Città di Castello, San Domenico Church
VIENNA BETWEEN DECADENCE AND EXPRESSIONISM
Readings from Die letzten Tage der Menschheit by Karl Kraus
Text by Massimo Lo Iacono
Alessio Boni narrator
Streichquintett Wiener Kammersymphonie
Fritz Kircher violin
Cornelia Löscher violin
Wolfram Fortin viola
Sergio Mastro cello
Felipe Medina double bass
Gustav Mahler, Bedächtig, nicht eilen, recht gemächlich from Synphony No. 4 in G major
Hans Gál, 5 Intermezzi Op. 10
Erich Wolfgang Korngold, Märchenbilder (adaptation for string quintet by Josip Maticic)
Ernst Krenek, Sieben leichte Stücke Op. 146
Vienna at the end of the 19th and the start of the 20th century experienced a period of manifold tensions, which exploded in the violence of the First World War. The ideals of scientific and industrial progress, persisting since the Belle Epoque, now had to exist alongside a pronounced feeling of crisis, which would become reality in a few years’ time, with the disintegration of the Austro-Hungarian Empire. In this scenario, Vienna in particular, more than any other European capital, recognised the end of an era and of the philosophical, historical and political certainties inherited from the 19th century.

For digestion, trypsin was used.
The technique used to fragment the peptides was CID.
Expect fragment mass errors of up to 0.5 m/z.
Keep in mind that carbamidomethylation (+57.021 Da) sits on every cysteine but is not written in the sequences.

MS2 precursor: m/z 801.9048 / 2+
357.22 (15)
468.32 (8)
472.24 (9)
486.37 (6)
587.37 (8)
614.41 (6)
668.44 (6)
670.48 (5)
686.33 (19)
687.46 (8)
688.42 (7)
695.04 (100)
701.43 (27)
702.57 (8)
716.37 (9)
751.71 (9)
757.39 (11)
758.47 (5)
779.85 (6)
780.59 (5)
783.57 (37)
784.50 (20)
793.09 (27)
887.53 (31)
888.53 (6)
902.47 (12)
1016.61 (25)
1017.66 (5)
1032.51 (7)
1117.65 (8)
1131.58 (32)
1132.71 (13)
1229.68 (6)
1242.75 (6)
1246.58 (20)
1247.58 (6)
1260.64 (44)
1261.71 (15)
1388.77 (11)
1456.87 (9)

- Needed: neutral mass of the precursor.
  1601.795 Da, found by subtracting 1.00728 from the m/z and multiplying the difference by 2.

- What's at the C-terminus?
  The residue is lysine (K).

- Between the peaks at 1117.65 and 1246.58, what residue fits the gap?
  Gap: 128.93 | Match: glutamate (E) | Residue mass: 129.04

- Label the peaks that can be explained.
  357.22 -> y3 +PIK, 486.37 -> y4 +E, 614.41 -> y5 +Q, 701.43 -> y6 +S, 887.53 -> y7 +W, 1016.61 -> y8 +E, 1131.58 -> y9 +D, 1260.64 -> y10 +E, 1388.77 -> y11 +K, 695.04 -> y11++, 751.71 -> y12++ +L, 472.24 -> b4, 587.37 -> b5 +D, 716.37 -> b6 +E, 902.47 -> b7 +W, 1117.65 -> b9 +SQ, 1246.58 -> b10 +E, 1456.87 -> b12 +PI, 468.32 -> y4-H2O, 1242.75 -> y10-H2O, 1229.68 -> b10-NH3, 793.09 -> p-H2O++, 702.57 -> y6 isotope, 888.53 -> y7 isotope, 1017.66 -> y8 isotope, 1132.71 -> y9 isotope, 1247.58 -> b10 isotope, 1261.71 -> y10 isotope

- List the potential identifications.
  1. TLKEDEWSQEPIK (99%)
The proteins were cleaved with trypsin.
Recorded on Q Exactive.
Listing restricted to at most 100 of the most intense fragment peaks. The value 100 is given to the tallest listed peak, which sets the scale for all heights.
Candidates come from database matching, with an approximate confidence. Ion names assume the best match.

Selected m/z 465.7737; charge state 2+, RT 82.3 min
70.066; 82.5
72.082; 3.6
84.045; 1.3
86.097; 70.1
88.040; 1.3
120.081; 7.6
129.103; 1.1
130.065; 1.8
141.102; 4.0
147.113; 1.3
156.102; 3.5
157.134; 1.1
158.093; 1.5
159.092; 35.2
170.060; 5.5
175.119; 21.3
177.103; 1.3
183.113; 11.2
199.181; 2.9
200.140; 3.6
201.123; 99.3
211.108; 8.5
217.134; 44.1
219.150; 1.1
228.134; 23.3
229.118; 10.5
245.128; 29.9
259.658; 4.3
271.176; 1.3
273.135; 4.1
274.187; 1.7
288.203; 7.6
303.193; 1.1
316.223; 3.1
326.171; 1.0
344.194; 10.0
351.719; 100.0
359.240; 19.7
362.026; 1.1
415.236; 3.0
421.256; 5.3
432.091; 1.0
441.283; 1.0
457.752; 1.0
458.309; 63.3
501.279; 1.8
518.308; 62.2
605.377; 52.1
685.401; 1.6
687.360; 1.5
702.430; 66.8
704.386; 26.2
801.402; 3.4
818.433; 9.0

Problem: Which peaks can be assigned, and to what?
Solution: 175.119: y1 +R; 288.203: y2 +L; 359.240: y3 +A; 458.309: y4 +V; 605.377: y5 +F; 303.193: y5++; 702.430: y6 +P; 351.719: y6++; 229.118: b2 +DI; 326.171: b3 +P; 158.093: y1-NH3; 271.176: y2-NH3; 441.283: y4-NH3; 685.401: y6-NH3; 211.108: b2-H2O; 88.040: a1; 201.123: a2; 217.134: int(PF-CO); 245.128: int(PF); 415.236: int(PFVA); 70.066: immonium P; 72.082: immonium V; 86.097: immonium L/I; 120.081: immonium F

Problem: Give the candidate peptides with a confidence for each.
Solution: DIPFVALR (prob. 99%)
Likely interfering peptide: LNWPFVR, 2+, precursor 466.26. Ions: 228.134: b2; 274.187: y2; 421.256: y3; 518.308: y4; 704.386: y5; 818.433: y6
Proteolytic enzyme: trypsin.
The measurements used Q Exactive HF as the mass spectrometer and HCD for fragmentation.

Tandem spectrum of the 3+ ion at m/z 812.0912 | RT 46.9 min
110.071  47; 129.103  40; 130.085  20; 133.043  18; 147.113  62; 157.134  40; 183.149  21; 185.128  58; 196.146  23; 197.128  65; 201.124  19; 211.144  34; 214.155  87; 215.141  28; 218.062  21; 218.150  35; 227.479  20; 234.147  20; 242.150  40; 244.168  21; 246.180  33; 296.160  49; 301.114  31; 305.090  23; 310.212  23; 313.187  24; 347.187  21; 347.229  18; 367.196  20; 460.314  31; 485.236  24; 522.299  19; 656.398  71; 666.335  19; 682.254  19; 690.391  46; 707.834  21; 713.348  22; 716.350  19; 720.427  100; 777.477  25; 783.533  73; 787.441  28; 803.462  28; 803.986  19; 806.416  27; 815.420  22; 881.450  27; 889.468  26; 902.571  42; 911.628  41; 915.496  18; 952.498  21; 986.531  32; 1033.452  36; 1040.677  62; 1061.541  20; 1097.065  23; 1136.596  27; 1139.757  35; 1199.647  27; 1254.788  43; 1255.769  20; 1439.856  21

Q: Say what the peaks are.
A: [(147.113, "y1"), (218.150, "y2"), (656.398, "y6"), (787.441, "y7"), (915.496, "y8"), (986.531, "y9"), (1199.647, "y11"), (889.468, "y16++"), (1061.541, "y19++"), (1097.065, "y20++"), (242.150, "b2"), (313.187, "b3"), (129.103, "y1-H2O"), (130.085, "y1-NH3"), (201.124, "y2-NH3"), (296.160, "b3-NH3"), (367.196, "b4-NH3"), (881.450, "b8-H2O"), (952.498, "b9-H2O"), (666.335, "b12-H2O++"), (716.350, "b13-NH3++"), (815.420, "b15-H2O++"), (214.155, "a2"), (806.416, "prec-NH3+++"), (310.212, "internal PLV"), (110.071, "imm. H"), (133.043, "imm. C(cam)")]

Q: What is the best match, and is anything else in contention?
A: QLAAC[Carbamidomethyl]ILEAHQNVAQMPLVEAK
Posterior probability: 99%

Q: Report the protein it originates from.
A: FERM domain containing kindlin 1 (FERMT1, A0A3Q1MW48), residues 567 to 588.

The concert by the Wiener Kammersymphonie string quartet presents several examples of the music written and listened to in this period, drawing attention especially to the sensitive composers who succeeded best in interpreting the atmosphere of search for a new vision of life, a feature of this difficult moment in history. These examples include one movement of Mahler’s Fourth Symphony, written between 1899 and 1901; Korngold’s Marchensuite , written between 1910 and 1920; and Gàl’s five intermezzi written in 1914.
Alessio Boni, the popular actor, reads some pages of The last Days of Humanity , the satirical masterpiece written by Kraus during the First World War. Lucid and visionary at the same time, Kraus succeeded better than anyone else in describing the horrors of war.